In the case of the burnt offering (verses 15-18), the blood was once more placed on the posts of the altar and put around the floor of the altar. This time we see that not only were the inner parts burned up on that altar, but the rest of the animal was also burned there. Nothing was carried outside the camp because the burnt offering speaks of Christ's utter devotion and every bit of that ascended up to God. Nothing was left down here but it all went up in smoke, symbolically showing the Israelites that everything in that offering was for the pleasure of God.

The burnt offering sets forth God's delight in His Son. Never, in all the history of humanity, had anyone else been asked to give a perfect life to God unto death. All the rest of us have to die -- "the wages of sin is death" -- but that did not apply to God's Son who voluntarily gave Himself in death to the Father, so rendering the utmost possible devotion. The priest needed to lean hard on that for, if the sin offering made him right with God, the burnt offering brought him acceptably into God's presence. So it is that for all of us, the perfection of Christ makes up for all our imperfections; His complete obedience is what we must lean heavily on if we are to have real peace. This illustrates what is meant by believing on the Lord Jesus. It means to lean hard on Christ in His devotion of obedience to the Father.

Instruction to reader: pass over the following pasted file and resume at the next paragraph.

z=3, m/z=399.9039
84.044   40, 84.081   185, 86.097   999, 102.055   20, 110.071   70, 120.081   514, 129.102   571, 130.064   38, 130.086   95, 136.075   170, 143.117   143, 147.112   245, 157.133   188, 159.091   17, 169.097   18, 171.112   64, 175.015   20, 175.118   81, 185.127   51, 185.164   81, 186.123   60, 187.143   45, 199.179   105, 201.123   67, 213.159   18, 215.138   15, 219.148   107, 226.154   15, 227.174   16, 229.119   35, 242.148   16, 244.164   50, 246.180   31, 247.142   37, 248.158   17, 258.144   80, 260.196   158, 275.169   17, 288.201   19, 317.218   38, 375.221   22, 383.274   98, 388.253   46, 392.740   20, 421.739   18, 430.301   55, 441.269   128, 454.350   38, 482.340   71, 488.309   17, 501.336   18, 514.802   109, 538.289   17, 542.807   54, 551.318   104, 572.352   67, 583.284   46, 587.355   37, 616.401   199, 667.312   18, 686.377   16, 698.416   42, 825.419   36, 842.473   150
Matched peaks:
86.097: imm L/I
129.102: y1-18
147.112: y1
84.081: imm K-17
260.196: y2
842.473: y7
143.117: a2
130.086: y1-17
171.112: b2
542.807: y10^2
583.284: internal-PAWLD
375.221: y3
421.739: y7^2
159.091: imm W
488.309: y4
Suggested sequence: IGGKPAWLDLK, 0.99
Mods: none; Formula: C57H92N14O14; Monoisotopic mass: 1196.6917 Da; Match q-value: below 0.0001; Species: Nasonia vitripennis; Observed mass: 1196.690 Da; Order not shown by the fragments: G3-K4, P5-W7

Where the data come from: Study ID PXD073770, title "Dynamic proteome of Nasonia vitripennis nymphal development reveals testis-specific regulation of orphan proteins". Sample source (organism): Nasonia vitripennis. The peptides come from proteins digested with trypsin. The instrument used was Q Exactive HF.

But with the other ram, the ram of consecration, the ram of filling the hands, something else must happen which is not just identification by leaning hard but another aspect of the work of the cross. In this case the ram's blood was put on the ears, the hands and the feet of Aaron and his sons. The man who was being consecrated to God's priestly service needed to be made aware of God's application of the blood to him personally. It was put on his ear so that he would know his hearing to have been paid for by blood, and so to be no longer his own. How, then, could he listen to unclean or unkind things? His hands, too, had the purchase price of blood on them, so that he was no longer to use them for self or the world, but only for God. His feet were also consecrated by the same blood, so that they could not walk in the ways of sin but must be reserved for the ways of the holy God.